What are the mysteries of the platypus? Oh let me count the ways... A 3lb Monkey Brain describes how the fossil record elucidates this mystery, it might not be the one your thinking of. Browse his blog for my systematic fun!
The Catalogue of Organisms reports on breaking news that will Shock and Awe™ the genetics world. Should Drosophila melangaster be maintained despite obvious paraphyly?? Or should it become the wine-cellar fly of Linnaeus? Or will the
evilgeneticists win because of their laziness to accept the rules of nomenclature?
A character analysis of moray eels is discussed over Malaria, Bedbugs, Sea Lice and Sunset. Every Monday, Rick discusses a species on moray eel on his series That's a Moray Monday. Its turning out to be a online field guide! He hints at a cool new species of Moray for the next Monday's edition so stay tuned to the blogdial.
John Lynch tells us that a new beetle is named after Roy Orbison and giant elephant shrew was recently described. Laelaps also talks about the Grey-Faced Sengi in more detail. Pondering Pikaia picks up on this amazing discovery too. While at Living the Scientific Life, a new subspecies of bird was discovered in Nepal and a giganormous rodent found in
New York Citymodern day Uruguay.
Greg Laden discusses the ascent of cat breeds (with a hilarious LOLcats to boot). In thinking about the number of species of flies (not cats), The Questionable Authority has a quiz about "How many different species should these three populations be grouped in, and why?" Tune in on Monday to find out the answer!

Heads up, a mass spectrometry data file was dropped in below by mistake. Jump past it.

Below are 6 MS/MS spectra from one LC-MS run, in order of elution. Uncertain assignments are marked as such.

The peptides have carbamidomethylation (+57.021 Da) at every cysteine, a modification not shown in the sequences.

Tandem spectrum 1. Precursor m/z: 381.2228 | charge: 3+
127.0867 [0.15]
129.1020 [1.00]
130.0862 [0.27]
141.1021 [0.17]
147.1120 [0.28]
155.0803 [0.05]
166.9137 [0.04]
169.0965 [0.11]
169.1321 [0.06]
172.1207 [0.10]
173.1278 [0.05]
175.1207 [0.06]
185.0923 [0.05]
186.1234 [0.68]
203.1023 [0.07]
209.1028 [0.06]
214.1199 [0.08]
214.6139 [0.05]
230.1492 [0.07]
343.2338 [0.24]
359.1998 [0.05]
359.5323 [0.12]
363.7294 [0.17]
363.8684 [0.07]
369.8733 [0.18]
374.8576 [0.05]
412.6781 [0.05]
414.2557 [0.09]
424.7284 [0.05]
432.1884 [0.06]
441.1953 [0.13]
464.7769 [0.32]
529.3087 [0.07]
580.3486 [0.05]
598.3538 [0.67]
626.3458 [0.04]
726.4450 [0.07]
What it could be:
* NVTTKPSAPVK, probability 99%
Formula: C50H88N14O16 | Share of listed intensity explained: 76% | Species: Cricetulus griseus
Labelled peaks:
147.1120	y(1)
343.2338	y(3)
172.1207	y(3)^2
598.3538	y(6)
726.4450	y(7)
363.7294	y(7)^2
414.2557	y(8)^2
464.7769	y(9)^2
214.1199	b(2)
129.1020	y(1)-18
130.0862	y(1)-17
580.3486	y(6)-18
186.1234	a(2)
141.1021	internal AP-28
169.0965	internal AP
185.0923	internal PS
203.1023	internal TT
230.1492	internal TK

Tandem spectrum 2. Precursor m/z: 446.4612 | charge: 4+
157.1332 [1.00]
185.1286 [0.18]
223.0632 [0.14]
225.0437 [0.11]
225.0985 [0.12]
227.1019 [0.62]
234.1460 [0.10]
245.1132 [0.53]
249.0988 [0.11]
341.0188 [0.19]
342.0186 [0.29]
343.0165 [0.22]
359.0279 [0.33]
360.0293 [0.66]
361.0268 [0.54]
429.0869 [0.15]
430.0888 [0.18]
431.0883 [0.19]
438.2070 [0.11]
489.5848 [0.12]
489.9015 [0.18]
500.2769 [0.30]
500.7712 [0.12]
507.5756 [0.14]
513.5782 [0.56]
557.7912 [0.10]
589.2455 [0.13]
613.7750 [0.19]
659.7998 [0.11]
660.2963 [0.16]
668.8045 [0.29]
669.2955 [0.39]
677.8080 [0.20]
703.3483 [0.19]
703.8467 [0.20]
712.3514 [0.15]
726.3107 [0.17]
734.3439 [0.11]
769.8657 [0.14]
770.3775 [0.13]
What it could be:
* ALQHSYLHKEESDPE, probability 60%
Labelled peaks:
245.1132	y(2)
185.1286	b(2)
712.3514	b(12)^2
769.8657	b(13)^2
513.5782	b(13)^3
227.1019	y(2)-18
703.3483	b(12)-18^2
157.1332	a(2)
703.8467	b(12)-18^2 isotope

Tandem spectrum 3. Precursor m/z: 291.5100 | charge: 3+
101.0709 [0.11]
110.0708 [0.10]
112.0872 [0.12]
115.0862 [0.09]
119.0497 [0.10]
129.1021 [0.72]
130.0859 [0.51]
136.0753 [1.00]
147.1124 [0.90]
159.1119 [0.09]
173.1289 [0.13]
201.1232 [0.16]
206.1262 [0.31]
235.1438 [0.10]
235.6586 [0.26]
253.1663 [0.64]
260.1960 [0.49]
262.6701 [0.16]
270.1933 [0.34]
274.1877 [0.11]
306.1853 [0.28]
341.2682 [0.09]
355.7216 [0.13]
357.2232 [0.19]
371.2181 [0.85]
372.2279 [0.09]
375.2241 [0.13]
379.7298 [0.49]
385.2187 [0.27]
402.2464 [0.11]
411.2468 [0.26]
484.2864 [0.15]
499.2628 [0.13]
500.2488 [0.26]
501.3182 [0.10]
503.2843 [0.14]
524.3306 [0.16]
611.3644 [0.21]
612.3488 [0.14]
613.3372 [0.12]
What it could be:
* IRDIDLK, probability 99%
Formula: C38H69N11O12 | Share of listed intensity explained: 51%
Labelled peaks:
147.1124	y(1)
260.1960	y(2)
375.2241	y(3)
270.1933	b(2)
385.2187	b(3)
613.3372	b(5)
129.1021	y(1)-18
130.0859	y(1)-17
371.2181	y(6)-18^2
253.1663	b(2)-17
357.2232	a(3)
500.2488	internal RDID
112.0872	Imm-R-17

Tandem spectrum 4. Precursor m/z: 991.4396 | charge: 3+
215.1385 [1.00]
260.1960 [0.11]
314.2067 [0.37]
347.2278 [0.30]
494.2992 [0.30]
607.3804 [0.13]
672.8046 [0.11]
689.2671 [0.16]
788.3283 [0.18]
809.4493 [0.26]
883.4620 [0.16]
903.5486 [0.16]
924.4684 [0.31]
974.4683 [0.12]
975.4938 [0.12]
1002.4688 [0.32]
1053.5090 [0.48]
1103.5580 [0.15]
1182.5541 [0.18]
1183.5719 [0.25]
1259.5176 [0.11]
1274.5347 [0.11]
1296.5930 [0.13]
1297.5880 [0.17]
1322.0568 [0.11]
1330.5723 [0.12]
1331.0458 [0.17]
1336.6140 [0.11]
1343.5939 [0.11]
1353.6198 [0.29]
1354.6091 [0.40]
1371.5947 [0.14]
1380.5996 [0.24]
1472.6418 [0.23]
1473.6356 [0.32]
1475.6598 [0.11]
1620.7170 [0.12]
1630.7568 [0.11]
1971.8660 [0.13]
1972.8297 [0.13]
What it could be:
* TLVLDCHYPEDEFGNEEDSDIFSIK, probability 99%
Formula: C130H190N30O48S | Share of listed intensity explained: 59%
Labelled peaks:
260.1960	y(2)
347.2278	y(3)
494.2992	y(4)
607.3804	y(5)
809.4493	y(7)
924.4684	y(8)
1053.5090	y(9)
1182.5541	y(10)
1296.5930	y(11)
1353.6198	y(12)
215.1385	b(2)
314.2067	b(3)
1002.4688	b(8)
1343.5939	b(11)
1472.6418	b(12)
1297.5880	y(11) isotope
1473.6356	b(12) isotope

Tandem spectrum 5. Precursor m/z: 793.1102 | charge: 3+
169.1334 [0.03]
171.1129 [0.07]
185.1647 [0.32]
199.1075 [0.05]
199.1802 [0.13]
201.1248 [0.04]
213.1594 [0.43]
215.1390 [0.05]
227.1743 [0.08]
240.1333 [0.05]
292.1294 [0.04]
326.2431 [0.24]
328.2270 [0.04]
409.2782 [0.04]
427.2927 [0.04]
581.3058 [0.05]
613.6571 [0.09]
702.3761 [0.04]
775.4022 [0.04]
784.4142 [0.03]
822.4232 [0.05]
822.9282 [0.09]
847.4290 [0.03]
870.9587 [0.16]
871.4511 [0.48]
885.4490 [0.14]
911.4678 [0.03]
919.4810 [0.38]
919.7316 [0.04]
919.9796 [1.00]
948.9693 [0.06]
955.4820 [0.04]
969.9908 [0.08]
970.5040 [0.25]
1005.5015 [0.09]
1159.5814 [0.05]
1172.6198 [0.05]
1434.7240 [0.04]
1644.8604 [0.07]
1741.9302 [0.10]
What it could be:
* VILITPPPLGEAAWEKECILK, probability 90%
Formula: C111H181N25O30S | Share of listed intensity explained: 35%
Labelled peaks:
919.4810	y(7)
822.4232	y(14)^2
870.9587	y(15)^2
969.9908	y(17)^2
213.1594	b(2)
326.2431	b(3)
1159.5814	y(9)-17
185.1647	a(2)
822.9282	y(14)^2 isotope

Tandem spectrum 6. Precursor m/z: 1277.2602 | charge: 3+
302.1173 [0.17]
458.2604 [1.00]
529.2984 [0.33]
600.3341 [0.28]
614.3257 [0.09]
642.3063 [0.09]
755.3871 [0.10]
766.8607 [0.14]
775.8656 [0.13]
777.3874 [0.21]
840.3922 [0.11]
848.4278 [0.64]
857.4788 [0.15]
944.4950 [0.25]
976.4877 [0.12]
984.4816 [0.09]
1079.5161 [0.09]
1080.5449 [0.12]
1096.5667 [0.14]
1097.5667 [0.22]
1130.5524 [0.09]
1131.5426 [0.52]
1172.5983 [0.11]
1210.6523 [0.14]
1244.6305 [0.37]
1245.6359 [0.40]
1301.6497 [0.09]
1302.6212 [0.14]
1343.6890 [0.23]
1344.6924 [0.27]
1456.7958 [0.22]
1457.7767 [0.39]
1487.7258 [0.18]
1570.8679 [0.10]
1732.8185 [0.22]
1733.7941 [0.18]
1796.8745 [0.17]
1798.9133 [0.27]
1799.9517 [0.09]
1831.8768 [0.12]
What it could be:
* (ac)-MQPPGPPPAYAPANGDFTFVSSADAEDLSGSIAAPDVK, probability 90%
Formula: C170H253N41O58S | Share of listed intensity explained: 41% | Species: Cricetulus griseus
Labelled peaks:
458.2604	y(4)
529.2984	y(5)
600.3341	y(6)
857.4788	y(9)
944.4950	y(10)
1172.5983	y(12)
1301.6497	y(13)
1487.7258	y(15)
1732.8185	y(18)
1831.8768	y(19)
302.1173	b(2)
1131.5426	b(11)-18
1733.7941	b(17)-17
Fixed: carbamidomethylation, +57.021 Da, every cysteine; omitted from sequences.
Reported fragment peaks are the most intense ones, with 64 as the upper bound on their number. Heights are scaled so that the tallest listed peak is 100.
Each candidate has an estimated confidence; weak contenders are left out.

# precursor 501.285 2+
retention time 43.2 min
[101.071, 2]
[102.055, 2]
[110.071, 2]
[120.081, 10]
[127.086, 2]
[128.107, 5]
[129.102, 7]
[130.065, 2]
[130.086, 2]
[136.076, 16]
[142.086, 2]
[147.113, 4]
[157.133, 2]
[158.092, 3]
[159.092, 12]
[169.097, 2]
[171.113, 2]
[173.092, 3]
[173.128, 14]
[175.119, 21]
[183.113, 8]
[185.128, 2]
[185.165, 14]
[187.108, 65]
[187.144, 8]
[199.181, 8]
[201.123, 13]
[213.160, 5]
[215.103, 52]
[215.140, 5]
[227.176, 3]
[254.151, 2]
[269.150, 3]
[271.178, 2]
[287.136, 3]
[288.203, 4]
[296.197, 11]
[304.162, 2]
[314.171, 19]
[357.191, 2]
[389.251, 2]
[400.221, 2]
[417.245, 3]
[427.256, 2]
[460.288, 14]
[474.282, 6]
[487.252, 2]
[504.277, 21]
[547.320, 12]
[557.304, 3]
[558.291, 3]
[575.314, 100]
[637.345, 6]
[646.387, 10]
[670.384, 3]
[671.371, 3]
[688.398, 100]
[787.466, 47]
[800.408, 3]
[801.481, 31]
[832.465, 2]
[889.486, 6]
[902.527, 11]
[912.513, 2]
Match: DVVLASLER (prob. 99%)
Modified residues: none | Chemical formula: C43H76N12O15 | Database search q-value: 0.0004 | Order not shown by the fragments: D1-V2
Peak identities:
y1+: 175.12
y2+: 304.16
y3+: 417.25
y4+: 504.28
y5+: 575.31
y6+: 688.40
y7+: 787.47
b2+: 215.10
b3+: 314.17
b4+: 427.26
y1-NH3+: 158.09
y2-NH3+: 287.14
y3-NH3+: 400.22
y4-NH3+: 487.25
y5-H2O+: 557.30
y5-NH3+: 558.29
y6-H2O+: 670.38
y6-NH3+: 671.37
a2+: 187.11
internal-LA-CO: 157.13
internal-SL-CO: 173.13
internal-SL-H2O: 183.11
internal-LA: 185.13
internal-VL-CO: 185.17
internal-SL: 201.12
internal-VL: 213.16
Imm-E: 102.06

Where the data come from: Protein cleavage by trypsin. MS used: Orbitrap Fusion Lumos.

Finally, last year Darren Naish at Tetrapod Zoology helped to blow the whistle on inappropriate activity in the field of palaeontology. Mike Taylor has the latest from Aetogate. Darren updates us on this issue and the press it has received. Christopher at the Catalogue asks what would the ICZN do about the issue? Adventures in Ethics and Science discusses the ethical ramifications of this and then explains why the "is this really that important?" attitude is detrimental, then wonders which field of science has the most integrity problems. Additional coverage is provided by The Ethical Palaeontologist, Cryptomundo, Dinochick Blogs, Laelaps, Gene Expression, The Open Source Palaeontologist, Slashdot, One Big Lab, A Blog Around the Clock, All My Faults Are Stress-Related, Dinochick again, Palaeoblog, A Three-Pound Monkey Brain, Stephen Sorrell, The Reptipage. As you can see, this is a very important issue and each blog offers their unique perspective on this and the support for ethics in taxonomy and palaeontology is overwhelming.
Posted by Kari T. Ryder Wilkie at 12:48 PM
Friday, February 08, 2008
"Like many developing tropical areas, central Africa is subject to substantial anthropogenic disturbance associated with the large-scale harvesting of natural resources. We surveyed the ants of the forest canopy at an oil extraction site near Gamba, Gabon. Ants were collected by hand and with tuna baits from nine tree crowns in late secondary forest. Thirty-six ant species were collected in all. Michaelis-Menten and incidence-based richness coverage estimates indicate that this represents 65% of the arboreal ant species richness at the site. Crematogaster spp. generally were behaviourally aggressive and monopolized baits in most trees. Taxonomic similarity (classical Sørensen index) averaged 0.25 (range = 0.00-0.50) between trees and was not a function of the distances separating them. No edge effects were detected, but there was a tendency for trees within the same forest patch to show higher similarity in ant composition than trees in separate patches. Overall arboreal ant species richness and composition in the disturbed forests around Gamba were similar to those found in primary forests of the region." Link
Posted by Kari T. Ryder Wilkie at 8:54 AM
Thursday, February 07, 2008